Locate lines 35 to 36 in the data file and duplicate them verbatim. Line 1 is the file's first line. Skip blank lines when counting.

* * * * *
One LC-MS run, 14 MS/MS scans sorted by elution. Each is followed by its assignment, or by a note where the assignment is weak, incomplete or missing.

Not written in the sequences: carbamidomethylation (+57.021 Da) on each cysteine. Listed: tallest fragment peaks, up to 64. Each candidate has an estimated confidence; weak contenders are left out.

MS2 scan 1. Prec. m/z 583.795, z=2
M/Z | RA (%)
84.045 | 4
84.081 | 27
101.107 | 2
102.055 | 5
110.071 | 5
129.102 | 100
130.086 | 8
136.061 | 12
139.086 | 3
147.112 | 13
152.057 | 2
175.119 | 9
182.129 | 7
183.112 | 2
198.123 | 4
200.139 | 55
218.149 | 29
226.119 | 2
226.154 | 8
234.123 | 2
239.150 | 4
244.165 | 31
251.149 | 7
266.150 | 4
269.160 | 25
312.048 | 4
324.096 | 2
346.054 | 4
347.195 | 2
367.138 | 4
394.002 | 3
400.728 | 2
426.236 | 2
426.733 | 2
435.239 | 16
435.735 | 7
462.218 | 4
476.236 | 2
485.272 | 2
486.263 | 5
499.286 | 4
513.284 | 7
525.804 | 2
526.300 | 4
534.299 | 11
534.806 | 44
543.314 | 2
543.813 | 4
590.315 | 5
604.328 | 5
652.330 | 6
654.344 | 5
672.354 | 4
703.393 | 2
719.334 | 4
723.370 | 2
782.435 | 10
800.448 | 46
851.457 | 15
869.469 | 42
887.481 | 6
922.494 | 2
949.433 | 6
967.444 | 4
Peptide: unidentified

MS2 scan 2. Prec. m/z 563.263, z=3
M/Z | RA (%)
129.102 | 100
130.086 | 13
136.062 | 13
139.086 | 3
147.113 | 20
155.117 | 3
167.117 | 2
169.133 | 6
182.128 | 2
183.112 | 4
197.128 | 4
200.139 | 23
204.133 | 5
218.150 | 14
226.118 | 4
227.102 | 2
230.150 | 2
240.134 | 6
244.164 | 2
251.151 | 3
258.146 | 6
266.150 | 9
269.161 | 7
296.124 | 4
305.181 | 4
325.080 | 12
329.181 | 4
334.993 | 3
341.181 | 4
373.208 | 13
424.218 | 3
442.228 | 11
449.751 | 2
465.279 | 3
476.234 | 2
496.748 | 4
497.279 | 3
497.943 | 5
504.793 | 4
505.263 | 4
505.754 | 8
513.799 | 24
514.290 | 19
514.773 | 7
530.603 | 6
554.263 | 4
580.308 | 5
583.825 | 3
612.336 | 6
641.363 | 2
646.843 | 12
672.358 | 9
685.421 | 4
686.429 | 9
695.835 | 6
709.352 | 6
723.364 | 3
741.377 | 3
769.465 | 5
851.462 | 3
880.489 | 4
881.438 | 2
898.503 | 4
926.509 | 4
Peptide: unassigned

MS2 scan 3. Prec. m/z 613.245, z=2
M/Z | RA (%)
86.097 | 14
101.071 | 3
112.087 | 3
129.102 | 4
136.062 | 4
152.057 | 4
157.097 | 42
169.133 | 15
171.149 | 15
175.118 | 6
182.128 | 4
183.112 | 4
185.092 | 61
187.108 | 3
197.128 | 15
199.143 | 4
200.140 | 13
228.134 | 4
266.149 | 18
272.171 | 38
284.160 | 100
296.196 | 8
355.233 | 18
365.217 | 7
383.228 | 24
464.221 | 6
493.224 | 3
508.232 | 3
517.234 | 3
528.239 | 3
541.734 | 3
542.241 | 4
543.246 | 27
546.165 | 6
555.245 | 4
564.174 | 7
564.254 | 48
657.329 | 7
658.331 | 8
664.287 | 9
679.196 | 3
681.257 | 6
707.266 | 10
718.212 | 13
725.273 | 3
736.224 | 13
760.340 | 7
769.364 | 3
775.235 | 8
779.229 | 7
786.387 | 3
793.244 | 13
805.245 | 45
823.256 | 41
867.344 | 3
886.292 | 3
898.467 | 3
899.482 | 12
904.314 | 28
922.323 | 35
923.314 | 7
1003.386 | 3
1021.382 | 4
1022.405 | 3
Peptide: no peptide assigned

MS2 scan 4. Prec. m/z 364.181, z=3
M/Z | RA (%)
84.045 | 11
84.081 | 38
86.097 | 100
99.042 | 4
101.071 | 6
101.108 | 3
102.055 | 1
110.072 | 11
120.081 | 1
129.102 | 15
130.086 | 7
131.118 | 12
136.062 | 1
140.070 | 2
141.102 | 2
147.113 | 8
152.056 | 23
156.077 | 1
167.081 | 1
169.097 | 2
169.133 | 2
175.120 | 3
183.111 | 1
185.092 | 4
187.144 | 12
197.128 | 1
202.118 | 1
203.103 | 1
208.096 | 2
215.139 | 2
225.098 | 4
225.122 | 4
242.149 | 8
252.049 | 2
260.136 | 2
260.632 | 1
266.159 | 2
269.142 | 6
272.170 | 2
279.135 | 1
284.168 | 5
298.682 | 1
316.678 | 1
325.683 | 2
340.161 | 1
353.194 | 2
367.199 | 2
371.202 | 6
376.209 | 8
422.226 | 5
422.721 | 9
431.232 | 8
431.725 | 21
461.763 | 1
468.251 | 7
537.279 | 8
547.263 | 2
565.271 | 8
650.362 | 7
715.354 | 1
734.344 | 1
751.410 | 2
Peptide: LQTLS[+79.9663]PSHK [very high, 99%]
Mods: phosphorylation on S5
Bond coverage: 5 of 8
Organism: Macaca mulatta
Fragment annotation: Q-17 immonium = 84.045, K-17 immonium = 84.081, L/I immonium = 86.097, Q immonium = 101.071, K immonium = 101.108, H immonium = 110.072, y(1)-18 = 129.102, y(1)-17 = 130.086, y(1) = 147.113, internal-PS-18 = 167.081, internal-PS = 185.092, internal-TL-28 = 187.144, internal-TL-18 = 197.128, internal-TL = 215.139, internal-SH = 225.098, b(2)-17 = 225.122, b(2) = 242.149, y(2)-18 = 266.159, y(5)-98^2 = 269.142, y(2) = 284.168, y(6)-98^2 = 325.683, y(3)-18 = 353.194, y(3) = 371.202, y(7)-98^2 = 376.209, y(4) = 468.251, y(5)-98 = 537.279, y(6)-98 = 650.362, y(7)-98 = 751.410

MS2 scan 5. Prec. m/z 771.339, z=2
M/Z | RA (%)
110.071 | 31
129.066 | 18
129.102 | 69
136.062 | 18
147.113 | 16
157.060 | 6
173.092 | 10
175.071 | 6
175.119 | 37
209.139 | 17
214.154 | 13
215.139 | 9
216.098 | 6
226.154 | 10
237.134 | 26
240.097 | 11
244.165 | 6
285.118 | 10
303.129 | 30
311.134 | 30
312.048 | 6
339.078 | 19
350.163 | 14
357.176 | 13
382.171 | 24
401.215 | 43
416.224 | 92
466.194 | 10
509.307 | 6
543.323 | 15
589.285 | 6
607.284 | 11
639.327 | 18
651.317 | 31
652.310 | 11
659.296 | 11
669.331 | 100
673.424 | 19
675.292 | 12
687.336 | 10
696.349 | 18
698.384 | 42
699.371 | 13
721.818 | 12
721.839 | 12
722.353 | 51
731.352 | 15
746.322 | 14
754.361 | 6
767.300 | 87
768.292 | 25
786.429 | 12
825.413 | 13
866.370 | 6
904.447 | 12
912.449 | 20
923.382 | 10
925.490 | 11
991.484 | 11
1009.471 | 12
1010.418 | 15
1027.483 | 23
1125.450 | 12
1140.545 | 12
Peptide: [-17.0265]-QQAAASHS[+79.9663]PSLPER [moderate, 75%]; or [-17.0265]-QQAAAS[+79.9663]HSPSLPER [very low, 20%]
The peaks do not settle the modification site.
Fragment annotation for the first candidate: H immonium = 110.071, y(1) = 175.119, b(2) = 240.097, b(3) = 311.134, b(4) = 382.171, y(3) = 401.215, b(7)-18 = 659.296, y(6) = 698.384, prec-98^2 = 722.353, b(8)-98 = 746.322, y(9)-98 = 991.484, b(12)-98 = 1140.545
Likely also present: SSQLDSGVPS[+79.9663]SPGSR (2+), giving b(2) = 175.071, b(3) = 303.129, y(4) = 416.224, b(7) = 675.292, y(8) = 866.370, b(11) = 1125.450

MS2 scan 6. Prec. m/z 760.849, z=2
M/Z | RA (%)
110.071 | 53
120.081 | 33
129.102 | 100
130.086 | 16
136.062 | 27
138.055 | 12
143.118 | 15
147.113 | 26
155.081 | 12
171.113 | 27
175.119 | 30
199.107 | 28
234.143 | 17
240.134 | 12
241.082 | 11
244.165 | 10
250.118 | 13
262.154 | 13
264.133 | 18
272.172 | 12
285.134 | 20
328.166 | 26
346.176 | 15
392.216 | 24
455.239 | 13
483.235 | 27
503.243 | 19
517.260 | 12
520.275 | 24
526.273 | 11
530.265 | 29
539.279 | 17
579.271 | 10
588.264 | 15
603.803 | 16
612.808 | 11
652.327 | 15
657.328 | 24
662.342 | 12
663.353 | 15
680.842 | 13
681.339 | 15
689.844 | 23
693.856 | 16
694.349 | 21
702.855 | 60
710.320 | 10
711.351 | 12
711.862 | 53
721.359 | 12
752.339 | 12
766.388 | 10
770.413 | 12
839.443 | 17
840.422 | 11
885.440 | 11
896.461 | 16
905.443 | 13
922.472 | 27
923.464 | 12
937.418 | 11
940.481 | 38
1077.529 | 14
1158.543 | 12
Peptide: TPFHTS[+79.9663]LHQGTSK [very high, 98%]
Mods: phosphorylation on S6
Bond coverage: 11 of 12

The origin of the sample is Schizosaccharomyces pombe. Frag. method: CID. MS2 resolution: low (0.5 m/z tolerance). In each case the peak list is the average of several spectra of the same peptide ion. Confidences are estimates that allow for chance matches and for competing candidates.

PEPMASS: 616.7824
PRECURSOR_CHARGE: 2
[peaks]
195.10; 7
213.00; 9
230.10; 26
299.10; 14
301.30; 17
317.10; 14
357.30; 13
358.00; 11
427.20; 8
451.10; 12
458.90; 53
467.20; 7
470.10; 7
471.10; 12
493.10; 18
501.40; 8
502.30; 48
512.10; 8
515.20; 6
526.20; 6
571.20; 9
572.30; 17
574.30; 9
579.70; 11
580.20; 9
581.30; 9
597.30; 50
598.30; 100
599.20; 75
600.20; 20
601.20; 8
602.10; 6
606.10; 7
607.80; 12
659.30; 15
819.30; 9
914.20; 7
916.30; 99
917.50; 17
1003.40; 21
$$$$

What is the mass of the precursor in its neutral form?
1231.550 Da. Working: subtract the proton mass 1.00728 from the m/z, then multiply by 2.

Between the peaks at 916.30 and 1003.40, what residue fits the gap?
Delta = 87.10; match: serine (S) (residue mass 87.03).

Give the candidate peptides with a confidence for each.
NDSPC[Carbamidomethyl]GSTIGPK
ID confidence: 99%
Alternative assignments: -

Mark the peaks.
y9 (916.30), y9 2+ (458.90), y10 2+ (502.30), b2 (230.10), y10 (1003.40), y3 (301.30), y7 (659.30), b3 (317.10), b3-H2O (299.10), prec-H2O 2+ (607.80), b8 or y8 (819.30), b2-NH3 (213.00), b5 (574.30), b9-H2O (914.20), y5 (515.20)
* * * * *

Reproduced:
394.002 | 3
400.728 | 2